April 14, 2010

Robust oil activity fuels increase in 4th quarter taxable sales

By Neal A. Shipman
Farmer Editor

In spite of a general slowing of the state’s economy during the fourth quarter of 2009, fueled by a robust energy sector, Watford City as well as McKenzie County bucked that trend and continued to show positive growth according to a recent report by North Dakota Tax Commissioner Cory Fong.
During the fourth quarter, which includes the months of October, November and December, McKenzie County’s taxable sales and purchases were up 14.06 percent compared to a 7.9 percent decline statewide.
McKenzie County’s taxable sales and purchases in the fourth quarter of 2009 totalled $14,922,727 compared to $13,082,672 during the same three-month period in 2008.
Watford City’s taxable sales and purchases during the fourth quarter of 2009 were up 14.45 percent from the same period in 2008. During the three-month period from October  through December of 2009, Watford City had taxable sales and purchases of $13,545,250 compared to $11,835,010 during the same period in 2008.
Statewide, according to the report,  North Dakota’s overall taxable sales and purchases slowed by 7.9 percent, or by $269 million, compared to the same time period during 2008. Taxable sales and purchases, however, were up when compared to fourth quarter 2007 statistics.
“North Dakota experienced a record-setting year for taxable sales and purchases in 2008, and that level of growth was not sustainable,” said Fong. “When we compare 2009 to 2007, which is a more typical year, fourth quarter spending levels were strong and indicate that North Dakota’s economy remains on track.”
 The fourth quarter 2009 report shows growth of 10.9 percent or $307.8 million compared to the same timeframe in 2007. 
Seven of fifteen sectors reported growth during October, November, and December of 2009. The retail trade sector, the sector that is mainly looked to as a measure of the economy, was up the most in terms of dollars, growing $27.6 million or 2.3 percent compared to fourth quarter of 2008. 
“The retail trade sector is an especially important sector to watch during the fourth quarter because it encompasses the all-important Christmas shopping season,” said Fong. “So a strong showing in our retail sector during the Christmas season is an especially good sign. While other states continued to feel the effects of the recession, North Dakotans remained upbeat and continued to spend.”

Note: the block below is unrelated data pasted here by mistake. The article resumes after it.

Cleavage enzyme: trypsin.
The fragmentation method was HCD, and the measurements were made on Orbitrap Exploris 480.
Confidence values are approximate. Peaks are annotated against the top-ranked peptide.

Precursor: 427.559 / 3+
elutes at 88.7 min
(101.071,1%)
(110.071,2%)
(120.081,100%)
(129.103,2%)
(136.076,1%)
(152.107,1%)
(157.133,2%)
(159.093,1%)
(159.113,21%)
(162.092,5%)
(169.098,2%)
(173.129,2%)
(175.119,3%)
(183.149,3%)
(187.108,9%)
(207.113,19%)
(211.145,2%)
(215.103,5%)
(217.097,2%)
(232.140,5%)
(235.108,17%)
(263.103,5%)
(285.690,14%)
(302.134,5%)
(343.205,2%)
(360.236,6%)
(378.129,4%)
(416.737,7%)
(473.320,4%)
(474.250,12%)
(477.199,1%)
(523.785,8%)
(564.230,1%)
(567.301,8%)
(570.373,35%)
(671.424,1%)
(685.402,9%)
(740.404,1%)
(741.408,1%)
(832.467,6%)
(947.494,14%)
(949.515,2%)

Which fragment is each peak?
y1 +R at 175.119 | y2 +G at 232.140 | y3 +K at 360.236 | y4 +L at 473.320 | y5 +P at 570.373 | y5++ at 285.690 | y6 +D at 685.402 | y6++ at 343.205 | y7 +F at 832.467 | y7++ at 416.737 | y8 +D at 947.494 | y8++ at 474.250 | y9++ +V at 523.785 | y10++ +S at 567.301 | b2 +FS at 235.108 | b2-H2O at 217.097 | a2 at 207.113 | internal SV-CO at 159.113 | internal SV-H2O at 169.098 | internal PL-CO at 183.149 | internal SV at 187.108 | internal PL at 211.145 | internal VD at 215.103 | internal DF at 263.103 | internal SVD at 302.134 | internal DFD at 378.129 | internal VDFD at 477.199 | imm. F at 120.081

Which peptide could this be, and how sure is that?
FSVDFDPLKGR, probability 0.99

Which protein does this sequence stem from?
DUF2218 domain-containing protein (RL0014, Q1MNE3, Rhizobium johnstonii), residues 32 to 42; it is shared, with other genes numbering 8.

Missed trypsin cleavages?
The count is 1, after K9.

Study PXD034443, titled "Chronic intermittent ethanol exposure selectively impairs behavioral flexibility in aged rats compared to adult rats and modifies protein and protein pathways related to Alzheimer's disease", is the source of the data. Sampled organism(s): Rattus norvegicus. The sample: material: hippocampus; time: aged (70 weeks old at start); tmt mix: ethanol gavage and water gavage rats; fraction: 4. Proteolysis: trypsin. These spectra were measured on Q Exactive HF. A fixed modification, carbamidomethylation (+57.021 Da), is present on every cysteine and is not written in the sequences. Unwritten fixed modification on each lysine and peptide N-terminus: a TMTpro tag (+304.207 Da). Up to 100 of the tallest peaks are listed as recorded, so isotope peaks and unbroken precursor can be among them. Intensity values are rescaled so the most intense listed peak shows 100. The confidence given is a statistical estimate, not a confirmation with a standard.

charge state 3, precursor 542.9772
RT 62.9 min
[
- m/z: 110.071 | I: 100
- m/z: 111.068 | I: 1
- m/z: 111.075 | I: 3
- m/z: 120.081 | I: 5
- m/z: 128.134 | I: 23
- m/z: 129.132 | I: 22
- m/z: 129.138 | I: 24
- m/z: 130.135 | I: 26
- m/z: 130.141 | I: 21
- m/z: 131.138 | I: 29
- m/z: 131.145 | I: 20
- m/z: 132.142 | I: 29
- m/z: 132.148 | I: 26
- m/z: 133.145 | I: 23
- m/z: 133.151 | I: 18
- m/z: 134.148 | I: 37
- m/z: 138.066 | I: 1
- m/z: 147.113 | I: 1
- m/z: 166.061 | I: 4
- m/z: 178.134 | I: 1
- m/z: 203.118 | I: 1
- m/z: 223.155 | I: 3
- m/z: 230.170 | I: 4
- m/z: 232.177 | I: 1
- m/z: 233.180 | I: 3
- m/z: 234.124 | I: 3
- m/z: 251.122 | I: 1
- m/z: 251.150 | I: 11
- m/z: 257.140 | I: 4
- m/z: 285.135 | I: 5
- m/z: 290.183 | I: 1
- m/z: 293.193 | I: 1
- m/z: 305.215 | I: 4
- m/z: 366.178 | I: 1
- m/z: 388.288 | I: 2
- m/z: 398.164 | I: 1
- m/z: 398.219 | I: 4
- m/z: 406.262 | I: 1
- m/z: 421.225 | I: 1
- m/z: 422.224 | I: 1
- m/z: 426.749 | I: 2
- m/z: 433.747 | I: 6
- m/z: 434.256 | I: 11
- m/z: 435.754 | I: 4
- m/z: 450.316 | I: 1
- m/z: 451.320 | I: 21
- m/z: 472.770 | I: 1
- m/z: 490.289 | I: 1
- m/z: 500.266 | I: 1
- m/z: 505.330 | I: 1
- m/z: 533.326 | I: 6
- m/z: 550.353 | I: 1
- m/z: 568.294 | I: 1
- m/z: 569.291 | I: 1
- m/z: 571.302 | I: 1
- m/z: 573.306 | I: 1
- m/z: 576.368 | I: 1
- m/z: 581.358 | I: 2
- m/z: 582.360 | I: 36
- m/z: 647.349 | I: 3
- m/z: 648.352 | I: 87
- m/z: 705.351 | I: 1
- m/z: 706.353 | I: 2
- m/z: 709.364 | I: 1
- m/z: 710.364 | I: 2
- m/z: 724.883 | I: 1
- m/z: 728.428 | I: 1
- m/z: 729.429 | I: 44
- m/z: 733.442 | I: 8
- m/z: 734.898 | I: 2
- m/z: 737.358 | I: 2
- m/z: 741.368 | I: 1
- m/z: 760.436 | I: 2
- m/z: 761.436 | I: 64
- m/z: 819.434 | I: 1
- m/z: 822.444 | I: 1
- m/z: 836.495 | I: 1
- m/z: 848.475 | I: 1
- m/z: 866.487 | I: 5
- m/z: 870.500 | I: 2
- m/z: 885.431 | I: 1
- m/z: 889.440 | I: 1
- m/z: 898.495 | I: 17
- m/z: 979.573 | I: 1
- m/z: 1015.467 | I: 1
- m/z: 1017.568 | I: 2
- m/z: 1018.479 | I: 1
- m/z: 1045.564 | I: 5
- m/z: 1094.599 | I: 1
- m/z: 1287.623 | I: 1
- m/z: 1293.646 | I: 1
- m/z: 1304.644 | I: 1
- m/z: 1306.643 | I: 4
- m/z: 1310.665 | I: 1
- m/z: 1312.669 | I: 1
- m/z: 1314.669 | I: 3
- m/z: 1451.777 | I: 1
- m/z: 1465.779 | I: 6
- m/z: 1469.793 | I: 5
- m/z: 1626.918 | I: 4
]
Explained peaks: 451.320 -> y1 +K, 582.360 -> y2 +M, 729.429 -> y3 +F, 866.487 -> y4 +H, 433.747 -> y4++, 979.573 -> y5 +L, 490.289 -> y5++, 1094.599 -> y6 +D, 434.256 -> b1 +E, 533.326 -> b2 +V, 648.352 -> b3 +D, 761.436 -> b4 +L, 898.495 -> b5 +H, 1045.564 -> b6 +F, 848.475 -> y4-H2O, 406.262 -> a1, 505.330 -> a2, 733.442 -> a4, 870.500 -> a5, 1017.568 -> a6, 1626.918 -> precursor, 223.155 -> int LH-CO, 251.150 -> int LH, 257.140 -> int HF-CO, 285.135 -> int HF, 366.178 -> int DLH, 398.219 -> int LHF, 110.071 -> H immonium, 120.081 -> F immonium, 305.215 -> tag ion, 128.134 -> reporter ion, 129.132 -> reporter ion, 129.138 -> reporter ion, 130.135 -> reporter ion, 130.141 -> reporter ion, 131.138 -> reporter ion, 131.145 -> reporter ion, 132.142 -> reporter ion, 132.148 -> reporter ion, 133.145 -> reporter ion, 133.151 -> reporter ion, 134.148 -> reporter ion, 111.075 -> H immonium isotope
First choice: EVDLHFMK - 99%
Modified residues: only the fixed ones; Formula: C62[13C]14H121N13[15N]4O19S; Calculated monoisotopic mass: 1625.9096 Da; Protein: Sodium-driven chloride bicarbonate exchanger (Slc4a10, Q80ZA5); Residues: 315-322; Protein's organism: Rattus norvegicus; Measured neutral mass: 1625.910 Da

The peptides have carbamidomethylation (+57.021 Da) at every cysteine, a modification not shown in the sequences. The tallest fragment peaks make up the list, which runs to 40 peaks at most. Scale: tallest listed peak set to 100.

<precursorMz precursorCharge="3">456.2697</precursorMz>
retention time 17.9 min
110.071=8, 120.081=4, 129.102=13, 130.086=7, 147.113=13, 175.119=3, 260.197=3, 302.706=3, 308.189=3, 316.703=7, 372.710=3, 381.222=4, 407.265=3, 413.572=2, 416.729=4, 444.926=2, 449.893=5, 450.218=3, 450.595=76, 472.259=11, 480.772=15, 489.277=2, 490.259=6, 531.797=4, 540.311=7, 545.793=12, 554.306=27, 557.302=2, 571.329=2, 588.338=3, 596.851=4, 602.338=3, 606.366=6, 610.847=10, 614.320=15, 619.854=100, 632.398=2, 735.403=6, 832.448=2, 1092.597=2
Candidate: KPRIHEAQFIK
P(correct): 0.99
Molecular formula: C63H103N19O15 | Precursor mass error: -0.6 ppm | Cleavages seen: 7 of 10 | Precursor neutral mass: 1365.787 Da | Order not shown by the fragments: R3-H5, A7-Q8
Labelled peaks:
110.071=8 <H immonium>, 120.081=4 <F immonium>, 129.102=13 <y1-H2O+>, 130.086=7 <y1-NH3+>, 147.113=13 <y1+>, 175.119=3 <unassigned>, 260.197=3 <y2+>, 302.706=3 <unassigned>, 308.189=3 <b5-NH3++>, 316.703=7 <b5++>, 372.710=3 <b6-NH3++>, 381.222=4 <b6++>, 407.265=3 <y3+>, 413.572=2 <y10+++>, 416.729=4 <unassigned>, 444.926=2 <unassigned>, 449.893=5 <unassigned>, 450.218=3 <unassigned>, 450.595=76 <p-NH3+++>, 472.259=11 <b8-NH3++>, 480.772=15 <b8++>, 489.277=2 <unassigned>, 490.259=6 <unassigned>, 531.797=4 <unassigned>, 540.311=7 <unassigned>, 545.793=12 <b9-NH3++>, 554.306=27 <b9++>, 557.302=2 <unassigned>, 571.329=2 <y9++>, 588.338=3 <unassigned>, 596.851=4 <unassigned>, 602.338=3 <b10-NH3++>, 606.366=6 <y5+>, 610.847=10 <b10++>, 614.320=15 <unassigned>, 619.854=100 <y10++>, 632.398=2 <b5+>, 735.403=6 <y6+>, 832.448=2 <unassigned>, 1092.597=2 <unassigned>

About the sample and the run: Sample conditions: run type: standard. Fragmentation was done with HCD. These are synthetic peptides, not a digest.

Comparing the retail trade sector to the fourth quarter 2007, shows growth of 3.1 percent. The rate of inflation for the same time was about 2.1 percent.
The largest percentage increase came in the other services sector, which was up 13.2 percent when compared to 2008, while the mining and oil extraction sector was down 44.8 percent.
“The drop in the mining and oil extraction sector is not reflective of production, which continues to flourish, rather the drop simply reflects a supply buildup,” said Fong.
Of the 50 largest cities, the biggest percentage increases for fourth quarter of 2009 were Washburn, up 33.8 percent; Bowman, up 26.6 percent; Rugby, up 25.9 percent; New Town, up 25.6 percent; and Harvey, up 18.6 percent.
The four largest cities, Bismarck, Fargo, Grand Forks, and Minot, contributed $17.2 million in growth during the fourth quarter. Minot showed growth of 6.3 percent, or $14.9 million; Grand Forks grew 1.5 percent or $3.9 million, Bismarck grew 0.25 percent, or $876 thousand; while Fargo remained relatively flat, with a decrease of 0.4 percent or $2.4 million.
The biggest percentage fourth quarter decreases for the 50 largest cities were in Cando, down 40.5 percent; Kenmare, down 31.1 percent; Williston, down 22.6 percent; Walhalla, down 16.3 percent; and Tioga, down 15.2 percent.
Counties with the highest percentage increases were Oliver, up 45.7 percent; Bowman, up 26.4 percent; Pierce, up 25.8 percent; Renville, up 25.3 percent; and Grant, up 23.6 percent.
The counties with the biggest percentage decreases were Burke, down 65.2 percent; Dunn, down 44.3 percent; Towner, down 33.9 percent; Williams, down 21.5 percent; and McHenry, down 10.5 percent.